• Via aromatase Aromatase An enzyme that catalyzes the desaturation (aromatization) of the ring a of C19 androgens and converts them to C18 estrogens. In this process, the 19-methyl is removed. This enzyme is membrane-bound, located in the endoplasmic reticulum of estrogen-producing cells of ovaries, placenta, testes, adipose, and brain tissues. Aromatase is encoded by the cyp19 gene, and functions in complex with NADPH-ferrihemoprotein reductase in the cytochrome p450 system. Adipose Tissue: Histology present in Sertoli cells Sertoli Cells Supporting cells projecting inward from the basement membrane of seminiferous tubules. They surround and nourish the developing male germ cells and secrete androgen-binding protein and hormones such as anti-mullerian hormone. The tight junctions of sertoli cells with the spermatogonia and spermatocytes provide a blood-testis barrier. Testicles: Anatomy
      • Helps Leydig cells Leydig Cells Steroid-producing cells in the interstitial tissue of the testis. They are under the regulation of pituitary hormones; luteinizing hormone; or interstitial cell-stimulating hormone. Testosterone is the major androgen (androgens) produced. Testicles: Anatomy produce more testosterone Testosterone A potent androgenic steroid and major product secreted by the leydig cells of the testis. Its production is stimulated by luteinizing hormone from the pituitary gland. In turn, testosterone exerts feedback control of the pituitary LH and FSH secretion. Depending on the tissues, testosterone can be further converted to dihydrotestosterone or estradiol. Androgens and Antiandrogens
  • Feedback and regulation of the HPT axis Axis The second cervical vertebra. Vertebral Column: Anatomy:
    • Testosterone Testosterone A potent androgenic steroid and major product secreted by the leydig cells of the testis. Its production is stimulated by luteinizing hormone from the pituitary gland. In turn, testosterone exerts feedback control of the pituitary LH and FSH secretion. Depending on the tissues, testosterone can be further converted to dihydrotestosterone or estradiol. Androgens and Antiandrogens: inhibits secretion Secretion Coagulation Studies of GnRH, FSH FSH A major gonadotropin secreted by the adenohypophysis. Follicle-stimulating hormone stimulates gametogenesis and the supporting cells such as the ovarian granulosa cells, the testicular sertoli cells, and leydig cells. Fsh consists of two noncovalently linked subunits, alpha and beta. Within a species, the alpha subunit is common in the three pituitary glycoprotein hormones (TSH, LH, and FSH), but the beta subunit is unique and confers its biological specificity. Menstrual Cycle, and LH LH A major gonadotropin secreted by the adenohypophysis. Luteinizing hormone regulates steroid production by the interstitial cells of the testis and the ovary. The preovulatory luteinizing hormone surge in females induces ovulation, and subsequent luteinization of the follicle. Luteinizing hormone consists of two noncovalently linked subunits, alpha and beta. Within a species, the alpha subunit is common in the three pituitary glycoprotein hormones (TSH, LH, and FSH), but the beta subunit is unique and confers its biological specificity. Menstrual Cycle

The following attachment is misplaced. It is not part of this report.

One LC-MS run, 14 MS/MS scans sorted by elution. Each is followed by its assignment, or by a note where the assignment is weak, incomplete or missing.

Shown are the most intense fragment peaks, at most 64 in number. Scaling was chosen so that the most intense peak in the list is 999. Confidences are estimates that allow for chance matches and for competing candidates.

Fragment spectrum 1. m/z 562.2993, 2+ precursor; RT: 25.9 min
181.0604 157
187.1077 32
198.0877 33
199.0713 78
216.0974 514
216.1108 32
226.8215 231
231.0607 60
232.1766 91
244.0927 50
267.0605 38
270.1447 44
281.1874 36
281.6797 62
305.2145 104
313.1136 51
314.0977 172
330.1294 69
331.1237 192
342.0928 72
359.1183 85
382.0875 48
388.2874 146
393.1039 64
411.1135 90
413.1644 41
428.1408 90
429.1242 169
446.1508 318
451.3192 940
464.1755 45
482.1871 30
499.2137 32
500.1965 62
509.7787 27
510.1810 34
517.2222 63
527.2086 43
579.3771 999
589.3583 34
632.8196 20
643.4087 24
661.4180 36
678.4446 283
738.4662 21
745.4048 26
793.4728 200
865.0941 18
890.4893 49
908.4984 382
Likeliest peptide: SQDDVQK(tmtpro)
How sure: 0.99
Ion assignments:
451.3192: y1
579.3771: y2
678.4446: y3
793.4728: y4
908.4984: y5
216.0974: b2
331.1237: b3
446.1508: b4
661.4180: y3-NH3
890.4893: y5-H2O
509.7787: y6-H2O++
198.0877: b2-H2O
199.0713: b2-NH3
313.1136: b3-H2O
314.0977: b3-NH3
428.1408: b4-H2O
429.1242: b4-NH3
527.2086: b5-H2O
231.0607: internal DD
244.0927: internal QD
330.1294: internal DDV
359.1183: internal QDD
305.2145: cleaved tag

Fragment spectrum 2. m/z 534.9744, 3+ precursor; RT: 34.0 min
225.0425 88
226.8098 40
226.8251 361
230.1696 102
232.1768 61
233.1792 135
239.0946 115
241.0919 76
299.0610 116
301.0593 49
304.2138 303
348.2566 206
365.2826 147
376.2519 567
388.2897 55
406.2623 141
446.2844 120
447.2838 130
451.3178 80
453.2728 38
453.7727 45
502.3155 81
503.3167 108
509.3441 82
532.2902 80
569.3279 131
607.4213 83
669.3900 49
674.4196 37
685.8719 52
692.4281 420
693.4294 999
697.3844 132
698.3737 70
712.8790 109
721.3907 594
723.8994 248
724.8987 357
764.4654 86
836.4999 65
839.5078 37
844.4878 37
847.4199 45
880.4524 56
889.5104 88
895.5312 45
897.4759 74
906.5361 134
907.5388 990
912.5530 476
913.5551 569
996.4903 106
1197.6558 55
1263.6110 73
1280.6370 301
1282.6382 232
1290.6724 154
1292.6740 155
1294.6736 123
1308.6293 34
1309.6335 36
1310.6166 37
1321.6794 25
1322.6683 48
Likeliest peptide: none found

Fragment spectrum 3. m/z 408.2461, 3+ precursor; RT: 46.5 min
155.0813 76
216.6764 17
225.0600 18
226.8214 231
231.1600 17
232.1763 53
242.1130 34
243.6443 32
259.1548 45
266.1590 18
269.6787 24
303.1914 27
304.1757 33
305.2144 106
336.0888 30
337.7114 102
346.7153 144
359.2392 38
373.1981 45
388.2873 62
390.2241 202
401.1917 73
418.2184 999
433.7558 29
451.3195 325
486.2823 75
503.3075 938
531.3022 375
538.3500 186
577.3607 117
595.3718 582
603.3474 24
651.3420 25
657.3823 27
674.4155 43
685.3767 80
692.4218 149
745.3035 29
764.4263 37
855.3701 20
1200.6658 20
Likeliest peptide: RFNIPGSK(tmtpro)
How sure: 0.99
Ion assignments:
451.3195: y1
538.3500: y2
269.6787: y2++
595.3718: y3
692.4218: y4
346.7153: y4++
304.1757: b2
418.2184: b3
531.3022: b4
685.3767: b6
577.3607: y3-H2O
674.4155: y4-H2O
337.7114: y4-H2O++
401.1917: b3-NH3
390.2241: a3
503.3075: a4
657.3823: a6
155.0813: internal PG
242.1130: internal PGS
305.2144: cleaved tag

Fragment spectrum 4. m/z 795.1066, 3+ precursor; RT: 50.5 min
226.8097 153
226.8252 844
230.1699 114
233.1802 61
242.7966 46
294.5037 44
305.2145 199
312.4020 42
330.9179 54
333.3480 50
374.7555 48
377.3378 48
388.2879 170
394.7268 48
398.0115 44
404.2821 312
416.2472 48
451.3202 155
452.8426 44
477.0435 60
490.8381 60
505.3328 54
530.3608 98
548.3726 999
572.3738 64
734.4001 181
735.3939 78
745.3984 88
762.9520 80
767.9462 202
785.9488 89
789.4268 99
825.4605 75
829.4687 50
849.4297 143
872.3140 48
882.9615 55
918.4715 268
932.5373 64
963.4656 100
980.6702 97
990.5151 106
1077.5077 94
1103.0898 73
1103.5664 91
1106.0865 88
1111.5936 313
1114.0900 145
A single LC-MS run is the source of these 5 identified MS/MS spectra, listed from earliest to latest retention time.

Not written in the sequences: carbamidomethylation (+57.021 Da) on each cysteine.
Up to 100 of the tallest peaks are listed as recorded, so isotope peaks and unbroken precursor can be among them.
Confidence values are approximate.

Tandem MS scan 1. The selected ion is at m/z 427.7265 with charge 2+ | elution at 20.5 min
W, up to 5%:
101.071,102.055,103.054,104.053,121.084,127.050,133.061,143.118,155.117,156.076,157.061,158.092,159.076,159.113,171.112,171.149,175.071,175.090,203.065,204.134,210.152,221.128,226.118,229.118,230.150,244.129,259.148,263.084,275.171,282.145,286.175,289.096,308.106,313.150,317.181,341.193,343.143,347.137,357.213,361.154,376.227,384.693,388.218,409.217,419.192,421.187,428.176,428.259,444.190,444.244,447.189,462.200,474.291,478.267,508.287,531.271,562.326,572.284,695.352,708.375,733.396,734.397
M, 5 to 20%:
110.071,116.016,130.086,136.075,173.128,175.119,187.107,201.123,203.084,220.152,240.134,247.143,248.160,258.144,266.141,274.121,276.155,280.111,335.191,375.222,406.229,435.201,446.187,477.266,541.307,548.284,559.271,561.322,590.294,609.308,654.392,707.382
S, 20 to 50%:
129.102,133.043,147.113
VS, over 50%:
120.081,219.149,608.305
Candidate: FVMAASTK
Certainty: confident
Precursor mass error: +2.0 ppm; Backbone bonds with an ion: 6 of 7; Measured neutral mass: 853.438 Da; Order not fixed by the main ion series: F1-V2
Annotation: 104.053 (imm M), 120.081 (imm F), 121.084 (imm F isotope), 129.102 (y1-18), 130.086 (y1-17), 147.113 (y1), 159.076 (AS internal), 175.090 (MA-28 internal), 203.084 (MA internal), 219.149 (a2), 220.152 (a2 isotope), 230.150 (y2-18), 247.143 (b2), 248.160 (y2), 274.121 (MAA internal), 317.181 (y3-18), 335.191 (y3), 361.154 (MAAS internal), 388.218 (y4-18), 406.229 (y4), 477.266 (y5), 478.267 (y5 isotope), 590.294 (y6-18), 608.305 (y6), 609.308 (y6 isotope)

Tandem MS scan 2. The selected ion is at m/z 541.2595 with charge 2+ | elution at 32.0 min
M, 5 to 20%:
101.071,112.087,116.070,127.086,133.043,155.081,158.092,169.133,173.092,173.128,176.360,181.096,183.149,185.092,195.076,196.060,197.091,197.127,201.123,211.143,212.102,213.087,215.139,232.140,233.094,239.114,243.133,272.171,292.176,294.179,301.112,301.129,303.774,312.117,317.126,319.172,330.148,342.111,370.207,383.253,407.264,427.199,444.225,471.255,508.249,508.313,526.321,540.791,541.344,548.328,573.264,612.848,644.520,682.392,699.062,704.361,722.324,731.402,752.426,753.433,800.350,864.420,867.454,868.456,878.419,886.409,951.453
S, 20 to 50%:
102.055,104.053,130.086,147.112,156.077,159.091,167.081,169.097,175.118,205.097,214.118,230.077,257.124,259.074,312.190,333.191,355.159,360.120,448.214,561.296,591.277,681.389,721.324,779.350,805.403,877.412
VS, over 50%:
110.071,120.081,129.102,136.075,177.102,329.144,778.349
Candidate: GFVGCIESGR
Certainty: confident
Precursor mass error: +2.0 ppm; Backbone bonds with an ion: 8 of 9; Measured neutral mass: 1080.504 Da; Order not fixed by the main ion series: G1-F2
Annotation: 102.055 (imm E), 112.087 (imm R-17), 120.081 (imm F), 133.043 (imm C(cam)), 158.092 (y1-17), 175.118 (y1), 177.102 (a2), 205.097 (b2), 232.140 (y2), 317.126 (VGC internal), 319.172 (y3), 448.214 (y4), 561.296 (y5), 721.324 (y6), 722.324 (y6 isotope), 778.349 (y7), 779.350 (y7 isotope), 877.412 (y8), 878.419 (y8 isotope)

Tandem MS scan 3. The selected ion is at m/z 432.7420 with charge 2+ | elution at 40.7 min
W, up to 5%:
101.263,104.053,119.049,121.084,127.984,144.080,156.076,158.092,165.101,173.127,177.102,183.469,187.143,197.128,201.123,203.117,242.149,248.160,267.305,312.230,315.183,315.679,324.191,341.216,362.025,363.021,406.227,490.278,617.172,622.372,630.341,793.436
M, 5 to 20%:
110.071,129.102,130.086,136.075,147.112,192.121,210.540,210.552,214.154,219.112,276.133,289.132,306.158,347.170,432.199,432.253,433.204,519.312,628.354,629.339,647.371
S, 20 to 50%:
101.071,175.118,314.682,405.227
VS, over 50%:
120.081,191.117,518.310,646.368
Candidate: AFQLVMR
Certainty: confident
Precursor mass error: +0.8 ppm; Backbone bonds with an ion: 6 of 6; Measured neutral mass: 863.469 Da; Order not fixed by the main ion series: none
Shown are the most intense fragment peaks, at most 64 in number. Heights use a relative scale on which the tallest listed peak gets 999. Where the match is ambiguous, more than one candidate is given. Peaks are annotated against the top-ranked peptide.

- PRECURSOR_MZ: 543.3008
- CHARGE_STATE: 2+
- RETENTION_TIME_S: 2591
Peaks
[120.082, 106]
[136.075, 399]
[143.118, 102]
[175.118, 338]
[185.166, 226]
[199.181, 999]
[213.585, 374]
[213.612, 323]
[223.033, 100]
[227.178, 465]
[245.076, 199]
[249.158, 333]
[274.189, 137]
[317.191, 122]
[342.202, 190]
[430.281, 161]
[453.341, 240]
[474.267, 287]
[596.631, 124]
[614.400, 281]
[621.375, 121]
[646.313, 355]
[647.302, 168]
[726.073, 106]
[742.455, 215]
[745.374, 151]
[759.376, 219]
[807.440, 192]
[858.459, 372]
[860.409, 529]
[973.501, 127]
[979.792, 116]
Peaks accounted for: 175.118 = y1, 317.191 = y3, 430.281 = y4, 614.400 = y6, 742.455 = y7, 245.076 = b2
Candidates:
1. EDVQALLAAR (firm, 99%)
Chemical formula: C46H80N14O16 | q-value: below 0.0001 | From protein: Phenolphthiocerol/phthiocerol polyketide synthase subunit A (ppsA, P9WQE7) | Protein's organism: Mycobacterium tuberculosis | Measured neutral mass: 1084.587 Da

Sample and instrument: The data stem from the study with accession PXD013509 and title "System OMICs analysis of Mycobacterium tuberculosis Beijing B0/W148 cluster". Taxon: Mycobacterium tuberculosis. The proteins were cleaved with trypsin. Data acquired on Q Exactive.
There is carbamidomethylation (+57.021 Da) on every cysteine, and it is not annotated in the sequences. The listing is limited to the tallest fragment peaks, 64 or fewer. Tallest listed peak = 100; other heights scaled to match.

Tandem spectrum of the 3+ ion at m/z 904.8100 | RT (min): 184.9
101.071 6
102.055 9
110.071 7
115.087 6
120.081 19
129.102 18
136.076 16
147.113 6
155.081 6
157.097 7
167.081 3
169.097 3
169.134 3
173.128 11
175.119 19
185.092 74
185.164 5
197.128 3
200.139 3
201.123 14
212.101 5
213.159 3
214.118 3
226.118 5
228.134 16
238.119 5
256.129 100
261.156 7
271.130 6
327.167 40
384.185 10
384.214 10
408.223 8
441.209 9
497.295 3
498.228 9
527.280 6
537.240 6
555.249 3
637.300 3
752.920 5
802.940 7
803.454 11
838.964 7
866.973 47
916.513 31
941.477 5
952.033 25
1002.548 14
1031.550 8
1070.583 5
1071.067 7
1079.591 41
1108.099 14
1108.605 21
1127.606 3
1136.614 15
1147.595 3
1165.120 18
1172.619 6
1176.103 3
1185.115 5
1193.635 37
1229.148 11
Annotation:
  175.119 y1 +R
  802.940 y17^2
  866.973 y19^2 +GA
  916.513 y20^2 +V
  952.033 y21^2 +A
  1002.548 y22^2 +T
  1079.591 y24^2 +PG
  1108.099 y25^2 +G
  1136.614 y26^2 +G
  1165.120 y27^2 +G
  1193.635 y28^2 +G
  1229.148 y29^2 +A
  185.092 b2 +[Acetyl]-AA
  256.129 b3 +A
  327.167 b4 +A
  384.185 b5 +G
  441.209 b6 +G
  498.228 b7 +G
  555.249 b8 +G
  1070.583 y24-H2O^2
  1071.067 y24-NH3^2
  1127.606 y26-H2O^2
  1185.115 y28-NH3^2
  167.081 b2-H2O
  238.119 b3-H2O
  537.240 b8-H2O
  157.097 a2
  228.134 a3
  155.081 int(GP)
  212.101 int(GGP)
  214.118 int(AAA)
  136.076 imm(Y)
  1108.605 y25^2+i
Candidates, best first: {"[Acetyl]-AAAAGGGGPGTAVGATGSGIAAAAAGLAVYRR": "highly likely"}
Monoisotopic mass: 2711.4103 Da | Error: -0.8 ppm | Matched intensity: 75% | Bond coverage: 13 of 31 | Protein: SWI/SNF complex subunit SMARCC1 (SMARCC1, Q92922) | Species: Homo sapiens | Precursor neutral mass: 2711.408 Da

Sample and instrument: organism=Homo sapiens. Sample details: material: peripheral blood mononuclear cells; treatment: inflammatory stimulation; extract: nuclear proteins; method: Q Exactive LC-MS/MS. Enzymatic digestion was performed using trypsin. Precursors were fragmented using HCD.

• Inhibin: selectively inhibits FSH FSH A major gonadotropin secreted by the adenohypophysis. Follicle-stimulating hormone stimulates gametogenesis and the supporting cells such as the ovarian granulosa cells, the testicular sertoli cells, and leydig cells. Fsh consists of two noncovalently linked subunits, alpha and beta. Within a species, the alpha subunit is common in the three pituitary glycoprotein hormones (TSH, LH, and FSH), but the beta subunit is unique and confers its biological specificity. Menstrual Cycle
Hypothalamic-pituitary-testicular axis corrected

Hypothalamic-pituitary-testicular axis Axis The second cervical vertebra. Vertebral Column: Anatomy
FSH FSH A major gonadotropin secreted by the adenohypophysis. Follicle-stimulating hormone stimulates gametogenesis and the supporting cells such as the ovarian granulosa cells, the testicular sertoli cells, and leydig cells. Fsh consists of two noncovalently linked subunits, alpha and beta. Within a species, the alpha subunit is common in the three pituitary glycoprotein hormones (TSH, LH, and FSH), but the beta subunit is unique and confers its biological specificity. Menstrual Cycle: follicle-stimulating hormone
GnRH: gonadotropin-releasing hormone Gonadotropin-releasing hormone A decapeptide that stimulates the synthesis and secretion of both pituitary gonadotropins, luteinizing hormone and follicle stimulating hormone. Gnrh is produced by neurons in the septum preoptic area of the hypothalamus and released into the pituitary portal blood, leading to stimulation of gonadotrophs in the anterior pituitary gland. Puberty
LH LH A major gonadotropin secreted by the adenohypophysis. Luteinizing hormone regulates steroid production by the interstitial cells of the testis and the ovary. The preovulatory luteinizing hormone surge in females induces ovulation, and subsequent luteinization of the follicle. Luteinizing hormone consists of two noncovalently linked subunits, alpha and beta. Within a species, the alpha subunit is common in the three pituitary glycoprotein hormones (TSH, LH, and FSH), but the beta subunit is unique and confers its biological specificity. Menstrual Cycle: luteinizing hormone

Image by Lecturio.